Labour leader appoints lockdown party scandal investigator as chief of staff

Labour leader appoints lockdown party scandal investigator as chief of staff

Labour leader Sir Keir Starmer has appointed Sue Gray, the senior civil servant who led the investigation into lockdown parties in Downing Street, as his chief of staff.

Gray, who had been the second permanent secretary in the Cabinet Office, became a household name during the partygate scandal when she authored a report which found “a failure of leadership and judgement” in Number 10 during Boris Johnson’s premiership.

The appointment comes after Sam White was dismissed as Sir Keir’s chief of staff, and amid concerns about the Labour leader’s relatively inexperienced team.

Allies of Sir Keir told Sky News that a candidate for the chief of staff post who knows how to operate at the highest level of government is essential.

Gray’s new job will need to be checked by the watchdog Advisory Committee on Business Appointments (ACOBA), which oversees new jobs for former ministers and senior civil servants.

Her fearsome reputation in Whitehall comes from having served as the key enforcer of ministerial behaviour as Head of Propriety and Ethics in the Cabinet Office between 2012 and 2018.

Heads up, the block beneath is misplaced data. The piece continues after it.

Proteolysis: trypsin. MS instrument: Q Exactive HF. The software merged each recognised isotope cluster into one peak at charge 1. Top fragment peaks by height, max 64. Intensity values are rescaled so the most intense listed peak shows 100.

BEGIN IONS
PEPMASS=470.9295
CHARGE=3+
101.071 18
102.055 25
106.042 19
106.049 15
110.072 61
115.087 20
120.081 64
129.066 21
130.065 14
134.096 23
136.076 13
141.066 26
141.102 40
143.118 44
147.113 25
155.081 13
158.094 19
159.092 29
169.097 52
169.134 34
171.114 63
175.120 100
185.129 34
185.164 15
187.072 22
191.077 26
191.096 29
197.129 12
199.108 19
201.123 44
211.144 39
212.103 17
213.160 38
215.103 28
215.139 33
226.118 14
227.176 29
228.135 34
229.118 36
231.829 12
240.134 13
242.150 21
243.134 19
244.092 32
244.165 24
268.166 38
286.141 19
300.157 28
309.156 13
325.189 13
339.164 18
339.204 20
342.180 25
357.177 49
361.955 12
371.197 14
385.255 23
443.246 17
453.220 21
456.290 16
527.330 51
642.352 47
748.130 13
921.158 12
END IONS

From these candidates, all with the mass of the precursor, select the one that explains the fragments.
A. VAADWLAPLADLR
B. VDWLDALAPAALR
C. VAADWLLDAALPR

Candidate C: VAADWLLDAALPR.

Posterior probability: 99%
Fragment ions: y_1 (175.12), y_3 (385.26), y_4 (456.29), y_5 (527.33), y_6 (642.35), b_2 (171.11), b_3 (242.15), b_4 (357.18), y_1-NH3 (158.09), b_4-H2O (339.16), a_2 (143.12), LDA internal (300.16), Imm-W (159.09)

The Gray report was one of a series of scandals which led ultimately to Boris Johnson leaving office under pressure from MPs from his own party.

However, Johnson claimed on Thursday that when he was forced out as prime minister, the Tories were “only a handful of points” behind Labour in the polls.

The latest YouGov/Times voting intention poll puts the Conservatives on 23 percent of the vote to Labour’s 46 percent. Nadine Dorries, a keen ally of the former PM, claimed on Twitter that the Gray report was a stitch up of the PM and civil servants.

Former Business Secretary, Jacob Rees-Mogg, claimed that the Gray report now looks like a left-wing stitch-up against a Tory prime minister.

In his first major speech in Britain since being ousted from office, Johnson urged his successor not to slash corporation tax to “outbid the Irish” and to “do things differently” so as not to betray the ideals of Brexit.

He also raised a number of concerns about Prime Minister Rishi Sunak’s new Brexit deal for Northern Ireland, saying it “is not about the UK taking back control.”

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